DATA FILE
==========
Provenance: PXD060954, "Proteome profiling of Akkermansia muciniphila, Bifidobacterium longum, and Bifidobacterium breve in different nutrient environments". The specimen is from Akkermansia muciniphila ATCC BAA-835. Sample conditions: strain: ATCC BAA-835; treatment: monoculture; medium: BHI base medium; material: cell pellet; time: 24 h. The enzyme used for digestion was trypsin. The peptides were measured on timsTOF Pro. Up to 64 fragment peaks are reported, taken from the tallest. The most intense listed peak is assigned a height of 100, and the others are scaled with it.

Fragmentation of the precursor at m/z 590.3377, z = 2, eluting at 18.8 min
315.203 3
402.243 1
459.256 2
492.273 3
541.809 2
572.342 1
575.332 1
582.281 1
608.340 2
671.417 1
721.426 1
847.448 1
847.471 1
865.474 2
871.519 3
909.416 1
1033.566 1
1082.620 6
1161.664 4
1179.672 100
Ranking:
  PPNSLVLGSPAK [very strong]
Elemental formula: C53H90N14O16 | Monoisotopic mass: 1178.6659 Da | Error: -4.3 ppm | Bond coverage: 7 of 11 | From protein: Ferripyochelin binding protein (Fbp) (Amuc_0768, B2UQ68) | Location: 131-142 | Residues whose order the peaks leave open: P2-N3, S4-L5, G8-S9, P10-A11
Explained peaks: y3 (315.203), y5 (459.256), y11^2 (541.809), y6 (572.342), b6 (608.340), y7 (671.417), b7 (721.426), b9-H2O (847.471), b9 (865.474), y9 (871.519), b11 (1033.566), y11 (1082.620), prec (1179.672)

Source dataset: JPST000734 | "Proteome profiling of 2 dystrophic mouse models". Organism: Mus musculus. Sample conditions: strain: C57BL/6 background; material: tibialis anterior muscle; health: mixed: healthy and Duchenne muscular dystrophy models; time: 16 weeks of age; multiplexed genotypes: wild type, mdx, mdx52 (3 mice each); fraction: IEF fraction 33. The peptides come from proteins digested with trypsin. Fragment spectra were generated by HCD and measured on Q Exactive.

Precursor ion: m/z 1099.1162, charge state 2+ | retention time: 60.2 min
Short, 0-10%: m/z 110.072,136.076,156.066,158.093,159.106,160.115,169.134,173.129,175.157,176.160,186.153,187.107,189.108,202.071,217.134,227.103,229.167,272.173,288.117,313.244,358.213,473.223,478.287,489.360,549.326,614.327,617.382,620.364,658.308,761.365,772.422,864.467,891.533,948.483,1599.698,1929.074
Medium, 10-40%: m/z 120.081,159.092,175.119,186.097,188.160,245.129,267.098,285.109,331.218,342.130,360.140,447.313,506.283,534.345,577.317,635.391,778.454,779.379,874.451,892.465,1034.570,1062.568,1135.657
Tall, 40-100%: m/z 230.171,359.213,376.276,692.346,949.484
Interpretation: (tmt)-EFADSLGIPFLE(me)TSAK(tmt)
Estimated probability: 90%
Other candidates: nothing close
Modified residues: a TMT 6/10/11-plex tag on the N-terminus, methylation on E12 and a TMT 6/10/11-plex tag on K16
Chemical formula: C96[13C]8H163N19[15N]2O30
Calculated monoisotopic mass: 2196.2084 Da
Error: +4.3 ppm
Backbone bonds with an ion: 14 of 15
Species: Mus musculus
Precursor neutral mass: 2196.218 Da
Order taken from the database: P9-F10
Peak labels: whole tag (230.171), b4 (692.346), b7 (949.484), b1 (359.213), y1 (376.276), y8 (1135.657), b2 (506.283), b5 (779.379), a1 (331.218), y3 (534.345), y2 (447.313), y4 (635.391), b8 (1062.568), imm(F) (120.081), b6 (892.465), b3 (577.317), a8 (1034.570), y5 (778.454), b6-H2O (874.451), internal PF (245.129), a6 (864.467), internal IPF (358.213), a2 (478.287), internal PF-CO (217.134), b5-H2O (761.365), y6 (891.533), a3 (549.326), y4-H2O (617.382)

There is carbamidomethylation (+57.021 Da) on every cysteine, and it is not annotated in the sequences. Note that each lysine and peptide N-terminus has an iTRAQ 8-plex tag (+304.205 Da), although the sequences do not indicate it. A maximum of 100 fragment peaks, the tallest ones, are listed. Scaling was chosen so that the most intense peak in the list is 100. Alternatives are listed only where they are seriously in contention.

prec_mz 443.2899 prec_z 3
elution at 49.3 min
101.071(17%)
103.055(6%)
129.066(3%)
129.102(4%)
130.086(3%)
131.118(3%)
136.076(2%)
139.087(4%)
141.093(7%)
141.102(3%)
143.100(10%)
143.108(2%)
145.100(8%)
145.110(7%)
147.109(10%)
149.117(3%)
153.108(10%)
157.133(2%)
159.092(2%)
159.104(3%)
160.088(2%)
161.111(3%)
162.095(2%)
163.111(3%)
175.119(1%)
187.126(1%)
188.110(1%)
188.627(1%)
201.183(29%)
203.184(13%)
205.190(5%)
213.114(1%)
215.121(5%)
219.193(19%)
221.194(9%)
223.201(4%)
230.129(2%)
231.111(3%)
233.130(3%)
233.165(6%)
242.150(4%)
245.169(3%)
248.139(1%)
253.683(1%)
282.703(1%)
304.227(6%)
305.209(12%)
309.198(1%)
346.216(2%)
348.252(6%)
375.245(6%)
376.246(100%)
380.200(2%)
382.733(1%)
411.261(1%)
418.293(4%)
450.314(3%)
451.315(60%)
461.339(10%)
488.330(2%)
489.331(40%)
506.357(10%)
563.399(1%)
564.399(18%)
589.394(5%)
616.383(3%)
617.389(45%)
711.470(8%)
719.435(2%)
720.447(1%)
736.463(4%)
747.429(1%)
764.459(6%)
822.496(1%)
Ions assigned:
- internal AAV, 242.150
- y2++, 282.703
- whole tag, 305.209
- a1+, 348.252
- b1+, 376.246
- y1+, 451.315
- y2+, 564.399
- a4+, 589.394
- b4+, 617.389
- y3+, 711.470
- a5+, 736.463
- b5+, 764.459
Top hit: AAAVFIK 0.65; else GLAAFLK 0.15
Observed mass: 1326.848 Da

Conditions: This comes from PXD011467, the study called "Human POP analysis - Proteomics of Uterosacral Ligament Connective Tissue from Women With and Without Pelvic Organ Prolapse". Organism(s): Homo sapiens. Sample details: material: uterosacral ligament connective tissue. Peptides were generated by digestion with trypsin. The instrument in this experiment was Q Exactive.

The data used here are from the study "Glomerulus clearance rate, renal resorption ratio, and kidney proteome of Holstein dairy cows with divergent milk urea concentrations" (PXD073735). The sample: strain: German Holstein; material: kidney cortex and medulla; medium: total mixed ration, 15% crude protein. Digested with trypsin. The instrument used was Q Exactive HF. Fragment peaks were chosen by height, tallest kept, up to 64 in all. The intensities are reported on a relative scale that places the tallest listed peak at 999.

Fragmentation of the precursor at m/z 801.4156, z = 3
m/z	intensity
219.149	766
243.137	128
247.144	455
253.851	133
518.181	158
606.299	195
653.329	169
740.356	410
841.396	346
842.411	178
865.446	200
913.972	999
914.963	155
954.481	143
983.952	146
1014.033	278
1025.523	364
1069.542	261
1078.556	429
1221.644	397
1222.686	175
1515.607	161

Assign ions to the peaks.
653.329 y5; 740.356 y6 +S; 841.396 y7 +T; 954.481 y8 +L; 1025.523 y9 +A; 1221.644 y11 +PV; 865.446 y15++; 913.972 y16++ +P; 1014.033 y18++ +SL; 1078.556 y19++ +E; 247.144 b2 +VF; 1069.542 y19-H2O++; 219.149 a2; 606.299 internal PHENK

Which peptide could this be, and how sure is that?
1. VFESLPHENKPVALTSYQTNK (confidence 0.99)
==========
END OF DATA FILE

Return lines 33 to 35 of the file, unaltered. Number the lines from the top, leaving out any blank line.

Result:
Estimated probability: 90%
Other candidates: nothing close
Modified residues: a TMT 6/10/11-plex tag on the N-terminus, methylation on E12 and a TMT 6/10/11-plex tag on K16